HyPhy (Hypothesis Testing using Phylogenies) is an open-source software package for the analysis of genetic sequences (in particular the inference of natural selection) using techniques in phylogenetics, molecular evolution, and machine learning. It features a rich scripting language for limitless customization of analyses. Additionally, HyPhy features support for parallel computing environments (via message passing interface). HyPhy has over 10000 registered users and has been cited in over 1800 peer-reviewed publications (Google Scholar).

Brief history#

HyPhy grew out of the collaboration between Spencer Muse and Sergei Kosakovsky Pond that commenced in 1997 and continues to this day, with many additional collaborators, including Art Poon, Simon Frost, Steven Weaver, Stephanie Spielman, Lance Hepler, Martin Smith, Konrad Scheffler, Wayne Delport, Ben Murrell, and Joel Wertheim. HyPhy was originally released in 2000, is currently at version 2.3, and is presently undergoing a major rewrite, with version v3.0 planned for release in 2018.

Design philosophy#

HyPhy was designed to allow the specification and fitting of a broad class of continuous-time discrete-space Markov models of sequence evolution. To implement these models, HyPhy provides its own scripting language - HBL, or HyPhy Batch Language (see an example), which can be used to develop custom analyses or modify existing ones. Importantly, it is not necessary to learn (or even be aware of) HBL in order to use HyPhy, as most common models and analyses have been implemented for user convenience. Once a model is defined, it can be fitted to data (using a fixed topology tree), its parameters can be constrained in user-defined ways to test various hypotheses (e.g. is rate1 > rate2), and simulate data from. HyPhy primarily implements maximum likelihood methods, but it can also be used to perform some forms of Bayesian inference (e.g. FUBAR), fit Bayesian graphical models to data, run genetic algorithms to perform complex model selection.


  1. Support for arbitrary sequence data, including nucleotide, amino-acid, codon, binary, count (microsattelite) data, including multiple partitions mixing differen data types.
  2. Complex models of rate variation, including site-to-site, branch-to-branch, hidden markov model (autocorrelated rates), between/within partitions, and co-varion type models.
  3. Fast numerical fitting routines, supporting parallel and distributed execution.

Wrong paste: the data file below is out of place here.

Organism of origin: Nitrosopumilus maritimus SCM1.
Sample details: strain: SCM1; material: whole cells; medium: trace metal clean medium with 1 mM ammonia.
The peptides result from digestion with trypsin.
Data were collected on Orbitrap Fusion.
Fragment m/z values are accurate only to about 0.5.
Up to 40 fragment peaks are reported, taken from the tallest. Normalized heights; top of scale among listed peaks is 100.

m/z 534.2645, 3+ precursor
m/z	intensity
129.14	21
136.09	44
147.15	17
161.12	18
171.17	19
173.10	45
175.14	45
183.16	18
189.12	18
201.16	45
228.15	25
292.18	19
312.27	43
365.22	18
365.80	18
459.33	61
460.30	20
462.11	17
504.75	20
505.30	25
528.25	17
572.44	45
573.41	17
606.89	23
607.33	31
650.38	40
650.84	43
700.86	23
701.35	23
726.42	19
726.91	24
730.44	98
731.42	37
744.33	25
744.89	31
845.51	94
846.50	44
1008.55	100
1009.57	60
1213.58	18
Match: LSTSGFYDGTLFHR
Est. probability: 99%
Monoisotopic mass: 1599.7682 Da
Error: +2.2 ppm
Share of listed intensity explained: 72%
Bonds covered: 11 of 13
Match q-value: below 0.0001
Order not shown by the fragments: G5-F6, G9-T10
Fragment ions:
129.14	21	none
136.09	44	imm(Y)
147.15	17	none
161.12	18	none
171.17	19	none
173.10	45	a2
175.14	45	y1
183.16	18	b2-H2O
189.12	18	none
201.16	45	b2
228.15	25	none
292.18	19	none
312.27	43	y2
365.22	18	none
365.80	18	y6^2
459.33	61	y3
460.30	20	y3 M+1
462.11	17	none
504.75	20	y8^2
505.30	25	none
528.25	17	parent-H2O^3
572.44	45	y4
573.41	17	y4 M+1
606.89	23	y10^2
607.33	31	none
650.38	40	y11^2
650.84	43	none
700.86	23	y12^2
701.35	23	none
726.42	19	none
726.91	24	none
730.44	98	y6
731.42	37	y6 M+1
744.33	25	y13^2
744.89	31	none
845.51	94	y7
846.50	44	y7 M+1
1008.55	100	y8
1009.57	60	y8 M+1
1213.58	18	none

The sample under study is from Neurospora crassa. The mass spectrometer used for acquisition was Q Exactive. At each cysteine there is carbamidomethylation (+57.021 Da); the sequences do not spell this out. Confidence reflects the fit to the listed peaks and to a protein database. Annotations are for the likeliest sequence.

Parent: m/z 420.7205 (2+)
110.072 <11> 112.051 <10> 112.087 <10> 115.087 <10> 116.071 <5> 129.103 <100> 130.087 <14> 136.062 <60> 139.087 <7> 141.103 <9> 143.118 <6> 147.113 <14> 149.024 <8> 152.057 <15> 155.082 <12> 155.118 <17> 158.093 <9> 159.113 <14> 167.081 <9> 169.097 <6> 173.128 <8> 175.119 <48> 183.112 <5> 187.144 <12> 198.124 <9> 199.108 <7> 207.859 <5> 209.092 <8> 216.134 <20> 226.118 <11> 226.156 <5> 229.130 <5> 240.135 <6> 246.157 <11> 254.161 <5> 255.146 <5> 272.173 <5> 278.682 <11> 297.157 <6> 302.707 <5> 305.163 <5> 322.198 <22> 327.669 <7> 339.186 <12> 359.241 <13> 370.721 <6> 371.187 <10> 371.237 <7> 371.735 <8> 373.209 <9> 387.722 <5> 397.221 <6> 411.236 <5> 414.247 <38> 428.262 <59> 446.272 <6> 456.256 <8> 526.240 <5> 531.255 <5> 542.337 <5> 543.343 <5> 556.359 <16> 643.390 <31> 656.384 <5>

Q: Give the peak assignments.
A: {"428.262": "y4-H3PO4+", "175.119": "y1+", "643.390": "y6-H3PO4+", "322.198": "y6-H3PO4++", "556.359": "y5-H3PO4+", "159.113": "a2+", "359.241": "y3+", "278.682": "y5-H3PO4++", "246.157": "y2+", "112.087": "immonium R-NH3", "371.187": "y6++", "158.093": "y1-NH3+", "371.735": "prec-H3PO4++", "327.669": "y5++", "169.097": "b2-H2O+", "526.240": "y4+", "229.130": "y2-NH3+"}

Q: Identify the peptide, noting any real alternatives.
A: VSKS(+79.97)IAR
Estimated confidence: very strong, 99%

4. A broad collection of pre-defined evolutionary models.
  5. The ability to specify flexible constraints on model parameters and estimate confidence intervals on MLEs.
  6. Ancestral sequence reconstruction and sampling.
  7. Simulate data from any model that can be defined and fitted in the language.
  8. Apply unique (for this domain) machine learning methods to discover patterns in the data, e.g. genetic algorithms, stochastic context free grammars, Bayesian graphical models.
  9. Script analyses completely in HBL including flow control, I/O, parallelization, etc.
  10. (v2.3) Modern web-applications for interactive result visualization.

Example HBL Script#

   This is an example HYPHY Batch File.
   It reads in a MEGA format nucleotide dataset from data/hiv.nuc.
   and fits the F81 model using the tree inclded in the file using maximum likelihood.
   Output is printed out as a Newick Style tree with branch lengths
   representing the number of expected substitutions per branch.

// 1. Read in the data and store the result in a DataSet variable

DataSet         nucleotideSequences = ReadDataFile ("data/hiv.nuc");

// 2. Filter the data, specifying that all of the data is to be used
//  and that it is to be treated as nucleotides.*/

DataSetFilter   filteredData = CreateFilter (nucleotideSequences,1);

// Collect observed nucleotide frequencies from the filtered data. observedFreqs will
// store receieve the vector of frequencies. 

HarvestFrequencies (observedFreqs, filteredData, 1, 1, 1);

// Define the F81 substitution matrix. '*' is defined to be -(sum of off-diag row 
// elements); mu is the rate*time parameter 

F81RateMatrix = 

//  Define the F81 models, by combining the substitution matrix with the vector of observed (equilibrium) frequencies.

Model   F81 = (F81RateMatrix, observedFreqs);

// Now we can define the tree variable, using the tree string read from the data file, 
// and, by default, assigning the last defined model (F81) to all tree branches.

Tree    givenTree = DATAFILE_TREE;

// Since all the likelihood function ingredients (data, tree, equilibrium frequencies)
// have been defined we are ready to construct the likelihood function.

LikelihoodFunction  LF = (filteredData, givenTree);

// Maximize the likelihood function, storing parameter values in the matrix paramValues 

Optimize (paramValues, LF);

// Print the tree with optimal branch lengths to the console. 

fprintf  (stdout, LF);